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CA boost profits, but see modest growth ahead

Second in command leaves the bridge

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Systems management tool and database provider CA, formerly known as Computer Associates, finished out its fourth quarter of fiscal 2010 on a high note, with sales up 7 per cent to $1.1bn and net income up 55 per cent to $101m. That's probably as good as can be expected given the state of the high-end server base that dominates CA's business.

For the full fiscal year ended March 31, CA's sales were up only 2 per cent to $4.35bn, but net income rose by 15 per cent to $771m. Again, pretty good numbers.

But apparently they were not good enough for Wall Street, which was also made jumpy by the fact that Michael Christenson, CA's president and chief operating officer, is resigning from the company and will be leaving at the end of May.

Christenson was hired by CA in 2005 and was named chief operating officer in 2006 and president in 2008; he worked with John Swainson, the former number two guy in IBM's Software Group who took over as CA's chief executive officer in late 2004 and was largely responsible for turning the former Computer Associates around after a $2.2bn accounting scandal relating to five years of fudging financials that resulted in company founder, Charles Wang, being ousted from CA and Swainson being brought in to change the company's name and knock the products and the books into shape.

When Swainson announced his retirement in September it left a power vacuum, and the company installed Bill McCracken, who ran Big Blue's printing and PC divisions (back when it had them), as executive chairman. In January, Christenson was passed over for the CEO job, and McCracken was installed instead. CA now says that it has no plans to put in a president and COO, and that Arthur Weinbach, who used to run payroll processor ADP, as its non-executive chairman.

CA has returned to its Computer Associates roots and has been on an acquisition tear in recent months. The goal is to make CA more relevant in an increasingly cloudy and decreasingly mainframe and Unix world.

CA paid $350m for cloud management tool maker Nimsoft back in March. In February, CA acquired application cloud service tool maker 3Tera for an undisclosed amount, and paid $200m in September 2009 for NetQoS. It has also snapped up Cassatt, a server virtualization management tool maker, and Oblicore, which makes tools for managing IT service levels, for undisclosed amounts.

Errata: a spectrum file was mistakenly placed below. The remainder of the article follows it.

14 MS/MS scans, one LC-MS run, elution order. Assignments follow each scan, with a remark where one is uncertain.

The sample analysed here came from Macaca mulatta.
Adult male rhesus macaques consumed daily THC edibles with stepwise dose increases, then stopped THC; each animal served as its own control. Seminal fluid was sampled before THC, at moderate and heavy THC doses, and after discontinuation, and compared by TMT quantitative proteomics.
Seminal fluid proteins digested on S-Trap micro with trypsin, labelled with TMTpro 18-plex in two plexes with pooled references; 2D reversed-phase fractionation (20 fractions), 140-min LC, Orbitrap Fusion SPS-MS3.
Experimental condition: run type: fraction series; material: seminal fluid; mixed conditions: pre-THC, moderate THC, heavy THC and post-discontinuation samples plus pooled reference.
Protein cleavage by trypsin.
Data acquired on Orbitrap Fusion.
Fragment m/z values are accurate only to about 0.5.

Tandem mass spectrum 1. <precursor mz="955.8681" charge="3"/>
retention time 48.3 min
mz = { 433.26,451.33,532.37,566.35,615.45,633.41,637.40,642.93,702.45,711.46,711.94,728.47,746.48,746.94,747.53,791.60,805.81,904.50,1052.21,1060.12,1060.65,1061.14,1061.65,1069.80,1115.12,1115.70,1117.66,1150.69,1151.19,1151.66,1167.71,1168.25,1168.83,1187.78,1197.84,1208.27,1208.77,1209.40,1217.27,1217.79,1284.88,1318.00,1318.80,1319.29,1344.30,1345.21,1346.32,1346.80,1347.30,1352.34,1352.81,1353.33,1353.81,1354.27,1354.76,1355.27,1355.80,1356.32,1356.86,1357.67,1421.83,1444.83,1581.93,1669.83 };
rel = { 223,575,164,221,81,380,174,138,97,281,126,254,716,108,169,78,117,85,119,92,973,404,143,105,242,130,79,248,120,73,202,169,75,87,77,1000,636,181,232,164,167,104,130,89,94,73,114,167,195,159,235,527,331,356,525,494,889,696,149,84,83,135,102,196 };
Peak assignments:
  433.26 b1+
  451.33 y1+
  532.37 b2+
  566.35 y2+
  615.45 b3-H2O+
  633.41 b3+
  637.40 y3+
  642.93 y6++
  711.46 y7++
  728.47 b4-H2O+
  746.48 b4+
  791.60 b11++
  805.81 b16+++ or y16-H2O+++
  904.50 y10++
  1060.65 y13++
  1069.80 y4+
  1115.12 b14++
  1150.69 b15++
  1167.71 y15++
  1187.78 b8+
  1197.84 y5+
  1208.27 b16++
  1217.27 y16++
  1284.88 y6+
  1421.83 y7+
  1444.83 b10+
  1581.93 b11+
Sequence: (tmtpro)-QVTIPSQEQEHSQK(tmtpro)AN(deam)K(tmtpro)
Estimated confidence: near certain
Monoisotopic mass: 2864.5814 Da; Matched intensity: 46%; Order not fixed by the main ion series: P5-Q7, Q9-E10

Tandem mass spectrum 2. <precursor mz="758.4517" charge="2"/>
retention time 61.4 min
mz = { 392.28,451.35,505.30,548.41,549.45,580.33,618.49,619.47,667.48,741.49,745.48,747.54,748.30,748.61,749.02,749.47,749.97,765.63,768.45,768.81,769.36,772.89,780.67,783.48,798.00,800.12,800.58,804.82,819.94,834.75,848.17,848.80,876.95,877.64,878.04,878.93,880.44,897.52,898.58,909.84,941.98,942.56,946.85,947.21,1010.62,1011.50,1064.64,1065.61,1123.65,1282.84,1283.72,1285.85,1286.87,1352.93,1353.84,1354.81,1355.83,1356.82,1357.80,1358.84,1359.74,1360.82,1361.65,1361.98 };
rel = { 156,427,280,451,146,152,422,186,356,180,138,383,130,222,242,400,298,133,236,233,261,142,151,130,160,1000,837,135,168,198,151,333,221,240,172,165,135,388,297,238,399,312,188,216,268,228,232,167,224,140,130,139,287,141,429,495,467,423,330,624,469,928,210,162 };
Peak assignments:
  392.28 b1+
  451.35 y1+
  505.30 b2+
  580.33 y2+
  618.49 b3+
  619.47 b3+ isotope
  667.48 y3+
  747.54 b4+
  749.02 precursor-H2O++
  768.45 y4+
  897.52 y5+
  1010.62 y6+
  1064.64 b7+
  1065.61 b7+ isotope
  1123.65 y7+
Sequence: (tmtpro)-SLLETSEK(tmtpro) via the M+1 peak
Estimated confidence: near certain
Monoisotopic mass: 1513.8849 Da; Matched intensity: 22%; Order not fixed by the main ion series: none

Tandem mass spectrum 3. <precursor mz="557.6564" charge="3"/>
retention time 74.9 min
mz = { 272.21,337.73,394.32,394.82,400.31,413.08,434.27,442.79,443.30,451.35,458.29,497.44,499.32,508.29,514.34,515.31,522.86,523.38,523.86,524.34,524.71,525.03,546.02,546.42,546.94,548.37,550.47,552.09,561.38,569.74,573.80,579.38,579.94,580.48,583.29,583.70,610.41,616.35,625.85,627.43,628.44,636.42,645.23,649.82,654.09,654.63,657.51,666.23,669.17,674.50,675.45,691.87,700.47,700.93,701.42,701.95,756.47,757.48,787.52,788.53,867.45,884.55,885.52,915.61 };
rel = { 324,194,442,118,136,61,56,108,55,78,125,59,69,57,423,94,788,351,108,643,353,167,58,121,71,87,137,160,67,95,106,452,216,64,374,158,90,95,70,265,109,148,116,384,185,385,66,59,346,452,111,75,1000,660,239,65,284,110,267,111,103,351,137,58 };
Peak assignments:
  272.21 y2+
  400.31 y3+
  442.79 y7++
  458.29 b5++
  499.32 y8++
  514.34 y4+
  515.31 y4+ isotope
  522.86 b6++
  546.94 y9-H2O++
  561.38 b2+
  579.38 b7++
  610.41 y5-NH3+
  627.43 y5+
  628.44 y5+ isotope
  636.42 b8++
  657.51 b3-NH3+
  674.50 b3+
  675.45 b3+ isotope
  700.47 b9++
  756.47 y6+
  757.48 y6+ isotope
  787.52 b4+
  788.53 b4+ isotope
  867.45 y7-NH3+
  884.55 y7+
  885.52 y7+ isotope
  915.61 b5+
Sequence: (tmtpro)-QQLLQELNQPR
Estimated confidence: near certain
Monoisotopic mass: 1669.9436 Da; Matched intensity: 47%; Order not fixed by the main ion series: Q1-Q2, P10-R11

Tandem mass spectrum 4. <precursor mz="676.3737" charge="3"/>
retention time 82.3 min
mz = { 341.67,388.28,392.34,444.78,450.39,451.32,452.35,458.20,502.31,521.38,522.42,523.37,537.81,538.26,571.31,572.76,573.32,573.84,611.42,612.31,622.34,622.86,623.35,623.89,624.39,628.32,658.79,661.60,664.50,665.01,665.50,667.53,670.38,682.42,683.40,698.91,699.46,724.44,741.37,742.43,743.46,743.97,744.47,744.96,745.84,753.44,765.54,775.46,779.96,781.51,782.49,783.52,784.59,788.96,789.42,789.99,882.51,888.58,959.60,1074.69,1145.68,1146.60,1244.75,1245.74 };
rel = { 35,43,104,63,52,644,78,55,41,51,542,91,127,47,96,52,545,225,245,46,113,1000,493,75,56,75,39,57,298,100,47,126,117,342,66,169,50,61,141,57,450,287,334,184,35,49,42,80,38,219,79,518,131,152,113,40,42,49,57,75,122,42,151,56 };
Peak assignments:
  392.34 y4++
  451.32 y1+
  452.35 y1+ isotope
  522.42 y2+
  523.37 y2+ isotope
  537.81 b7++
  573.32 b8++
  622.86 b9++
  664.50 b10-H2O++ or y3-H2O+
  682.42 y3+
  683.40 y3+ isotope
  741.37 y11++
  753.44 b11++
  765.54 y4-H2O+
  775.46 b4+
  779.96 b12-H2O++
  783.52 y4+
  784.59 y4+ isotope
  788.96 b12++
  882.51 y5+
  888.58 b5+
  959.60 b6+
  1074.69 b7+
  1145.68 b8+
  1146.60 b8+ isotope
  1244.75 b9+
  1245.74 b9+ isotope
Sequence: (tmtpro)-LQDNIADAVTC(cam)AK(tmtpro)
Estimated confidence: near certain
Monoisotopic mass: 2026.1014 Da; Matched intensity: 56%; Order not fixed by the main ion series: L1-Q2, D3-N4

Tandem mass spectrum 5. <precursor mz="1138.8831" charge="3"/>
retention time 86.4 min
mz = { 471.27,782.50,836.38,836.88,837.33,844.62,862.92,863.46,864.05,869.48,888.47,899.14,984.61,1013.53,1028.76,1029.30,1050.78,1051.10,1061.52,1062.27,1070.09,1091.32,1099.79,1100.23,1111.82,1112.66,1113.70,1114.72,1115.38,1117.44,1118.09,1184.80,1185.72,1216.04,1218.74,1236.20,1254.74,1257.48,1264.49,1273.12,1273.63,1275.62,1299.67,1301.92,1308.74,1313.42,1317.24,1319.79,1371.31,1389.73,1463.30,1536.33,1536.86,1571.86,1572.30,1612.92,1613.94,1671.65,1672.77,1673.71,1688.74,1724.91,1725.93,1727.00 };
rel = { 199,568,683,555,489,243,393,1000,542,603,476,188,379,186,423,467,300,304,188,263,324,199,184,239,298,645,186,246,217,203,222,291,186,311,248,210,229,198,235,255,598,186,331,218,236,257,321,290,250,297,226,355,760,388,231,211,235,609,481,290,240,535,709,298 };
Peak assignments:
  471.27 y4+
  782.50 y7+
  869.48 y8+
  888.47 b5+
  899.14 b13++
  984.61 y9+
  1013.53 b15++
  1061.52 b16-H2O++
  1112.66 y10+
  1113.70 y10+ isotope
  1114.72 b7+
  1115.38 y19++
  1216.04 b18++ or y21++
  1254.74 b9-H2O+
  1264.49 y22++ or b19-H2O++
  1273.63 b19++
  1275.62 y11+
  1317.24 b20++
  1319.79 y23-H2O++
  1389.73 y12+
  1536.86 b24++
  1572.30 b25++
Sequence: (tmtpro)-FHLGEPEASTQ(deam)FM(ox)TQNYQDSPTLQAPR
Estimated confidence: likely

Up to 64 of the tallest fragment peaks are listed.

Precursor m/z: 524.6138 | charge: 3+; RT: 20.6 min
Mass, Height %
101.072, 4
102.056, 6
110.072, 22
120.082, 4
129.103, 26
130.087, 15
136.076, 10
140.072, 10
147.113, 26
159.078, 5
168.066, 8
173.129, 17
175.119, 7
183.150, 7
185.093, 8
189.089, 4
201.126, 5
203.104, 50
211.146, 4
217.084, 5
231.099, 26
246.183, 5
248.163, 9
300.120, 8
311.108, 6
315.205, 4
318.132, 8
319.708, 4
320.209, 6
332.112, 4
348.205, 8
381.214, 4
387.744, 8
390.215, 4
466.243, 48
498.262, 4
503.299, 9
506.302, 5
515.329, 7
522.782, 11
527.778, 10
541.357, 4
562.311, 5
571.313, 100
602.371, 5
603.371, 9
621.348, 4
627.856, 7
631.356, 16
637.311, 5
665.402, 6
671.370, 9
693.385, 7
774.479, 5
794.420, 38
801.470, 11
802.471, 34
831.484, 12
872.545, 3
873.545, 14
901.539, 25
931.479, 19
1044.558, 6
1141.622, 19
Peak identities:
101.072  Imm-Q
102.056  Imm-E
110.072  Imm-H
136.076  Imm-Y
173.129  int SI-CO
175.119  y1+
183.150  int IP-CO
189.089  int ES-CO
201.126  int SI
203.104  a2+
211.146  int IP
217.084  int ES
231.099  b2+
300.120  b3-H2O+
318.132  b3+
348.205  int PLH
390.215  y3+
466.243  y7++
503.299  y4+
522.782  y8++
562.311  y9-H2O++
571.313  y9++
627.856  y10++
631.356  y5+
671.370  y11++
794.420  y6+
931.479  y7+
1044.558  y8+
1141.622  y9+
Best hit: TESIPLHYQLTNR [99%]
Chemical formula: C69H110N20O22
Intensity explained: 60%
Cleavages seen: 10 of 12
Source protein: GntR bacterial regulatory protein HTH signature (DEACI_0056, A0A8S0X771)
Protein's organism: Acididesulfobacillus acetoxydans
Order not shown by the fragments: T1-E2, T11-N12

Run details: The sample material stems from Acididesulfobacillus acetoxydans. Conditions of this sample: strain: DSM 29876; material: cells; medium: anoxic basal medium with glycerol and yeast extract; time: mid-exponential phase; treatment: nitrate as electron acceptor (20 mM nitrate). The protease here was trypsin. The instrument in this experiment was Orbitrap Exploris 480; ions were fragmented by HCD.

CA would make a perfect acquisition target for a software-obsessed IBM or a just-plain-obsessed Oracle, but it is a bit on the pricey side, even after its shares got a 7 per cent chop today to just over $20 a share, dropping CA's market capitalization to $11.4bn. Even if you offset the $2.58bn the company has in the bank in cash and equivalents, and then tack on the $1.55bn in debt CA is carrying, the software house would be just too expensive for all but the biggest companies to acquire. Then consider the revenue backlog of over $8.2bn that CA has on its books, and CA is a very big target.

Given that IBM doesn't like to do big deals and is only earmarking, you can expect IBM and CA to do what they always do: clone each others' stuff and compete in the data center for every dollar, pound, euro, yuan, yen, and rupee. But with Larry Ellison, one of Oracle's founders and currently its chief executive officer, you can never tell what might happen next.

In a conference call with Wall Street analysts, McCracken said that CA's catalog of mainframe tools exceeded expectations in fiscal 2010, but he did not provide any figures to show how much of CA's biz comes from mainframes, or say what those expectations were. Given that IBM is expected to put a new System z11 mainframe into the field during the second half of 2010, and that the current System z10 is on its last legs, you'd expect for CA's mainframe biz to be soft.

Looking ahead, CA CFO Nancy Cooper said the company expects to grow revenues at between 3 and 5 per cent at constant currency in fiscal 2011, which translates into somewhere between $4.5bn and $4.6bn in revenues for the year. GAAP earnings per share are expected to do better, rising between 5 and 11 per cent, which works out to $1.56 to $1.64 per share.

This doesn't sound like a rip-roaring recovery, and hence Wall Street's reaction. ®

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